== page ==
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Prisoner legal powers



Jonathan Wilson's entry on a prisoner's abuse of the legal system is only the smallest tip of the iceberg. In a much more sinister tactic, Aryan Brotherhood gang members demand self-representation, and then use the resulting subpoena power to hold leadership meetings or attempt to determine "leaks" in the gang's code of silence; the legal system is being requisitioned to help the gang maintain power:

The fact that the 14 or so hardest of the hardcore AB members were housed in Palm Hall, the three-tiered Security Housing Unit (SHU, also described as �a prison within a prison�), was no freak accident of jurisprudence. Most of them had been subpoenaed (or �writted�) to Palm Hall in January 1981 to testify as defense witnesses in the murder trials of other AB members who were representing themselves in court. Inmates did this quite frequently � in fact, they joked about how easy it was to subpoena other inmates, as you did not have to show purpose to the judge.

A brave federal prosecutor, Gregory Jessner, in a relatively rare use of RICO for its intended purpose, is attempting to take down the gang in a trial currently ongoing in Los Angeles. You may recall the case from a comprehensive article in the New Yorker by David Grann in February 2004. The results haven't been pretty so far:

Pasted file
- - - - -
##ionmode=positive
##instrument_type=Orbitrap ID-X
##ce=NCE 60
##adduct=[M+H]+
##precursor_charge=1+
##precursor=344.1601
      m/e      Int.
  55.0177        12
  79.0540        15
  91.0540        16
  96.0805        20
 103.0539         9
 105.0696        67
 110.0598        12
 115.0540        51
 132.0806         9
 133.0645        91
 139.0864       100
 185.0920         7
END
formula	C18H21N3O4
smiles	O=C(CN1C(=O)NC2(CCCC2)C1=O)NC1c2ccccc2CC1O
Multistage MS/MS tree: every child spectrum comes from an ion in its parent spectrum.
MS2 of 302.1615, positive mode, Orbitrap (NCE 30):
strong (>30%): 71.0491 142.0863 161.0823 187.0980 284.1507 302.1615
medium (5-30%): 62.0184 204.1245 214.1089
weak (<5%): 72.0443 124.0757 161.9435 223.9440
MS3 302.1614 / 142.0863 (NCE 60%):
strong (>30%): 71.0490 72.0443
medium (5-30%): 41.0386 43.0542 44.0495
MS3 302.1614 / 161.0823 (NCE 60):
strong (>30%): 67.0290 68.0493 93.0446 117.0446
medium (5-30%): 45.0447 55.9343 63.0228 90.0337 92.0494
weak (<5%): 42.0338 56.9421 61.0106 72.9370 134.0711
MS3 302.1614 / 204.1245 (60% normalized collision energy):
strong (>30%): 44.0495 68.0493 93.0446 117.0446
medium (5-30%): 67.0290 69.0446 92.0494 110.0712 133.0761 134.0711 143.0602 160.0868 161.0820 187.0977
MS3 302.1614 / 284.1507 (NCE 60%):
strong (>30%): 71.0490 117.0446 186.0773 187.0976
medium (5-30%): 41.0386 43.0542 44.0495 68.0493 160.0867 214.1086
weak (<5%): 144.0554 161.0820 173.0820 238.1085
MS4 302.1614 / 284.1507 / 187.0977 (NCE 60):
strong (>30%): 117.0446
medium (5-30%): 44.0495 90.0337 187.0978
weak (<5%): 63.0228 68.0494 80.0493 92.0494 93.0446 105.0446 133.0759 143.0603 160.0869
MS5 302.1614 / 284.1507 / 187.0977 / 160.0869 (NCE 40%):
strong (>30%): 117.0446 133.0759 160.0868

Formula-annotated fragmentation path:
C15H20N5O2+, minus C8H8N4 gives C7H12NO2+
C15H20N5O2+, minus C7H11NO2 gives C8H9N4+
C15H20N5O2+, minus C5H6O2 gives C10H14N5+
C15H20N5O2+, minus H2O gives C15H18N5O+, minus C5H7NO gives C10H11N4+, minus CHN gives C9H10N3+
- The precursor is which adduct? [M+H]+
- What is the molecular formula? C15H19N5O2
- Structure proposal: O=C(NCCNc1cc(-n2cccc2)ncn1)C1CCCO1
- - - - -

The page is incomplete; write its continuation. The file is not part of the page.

Last year's prosecution in Illinois of David Sahakian, alleged to be one of the AB's federal commissioners, was [a] debacle. Sahakian and two other Marion inmates were charged with murder and conspiracy in the stabbing death of a black inmate, Terry Walker. The trial lasted seven months, cost more than $3 million just for the defense mounted by court-appointed lawyers, and resulted in a hung jury on most of the charges. Sahakian was convicted on a single charge of possession of a homemade knife -- a tough charge to beat, since the shank was found concealed in his rectum.

(Alan Pendergrast, "Bringing Down the Brotherhood", Denver Westword, May 5; Matthew Duersten, "Who�ll Stop the Reign?", LA Weekly, Feb. 4-10; David Grann, "The Brand", The New Yorker, Feb. 16, 2004 (via Taylor)).

 

 


Rafael Mangual
Project Manager,
Legal Policy
rmangual@manhattan-institute.org

Katherine Lazarski
Manhattan Institute
klazarski@manhattan-institute.org

 

Published by the Manhattan Institute

The Manhattan Insitute's Center for Legal Policy.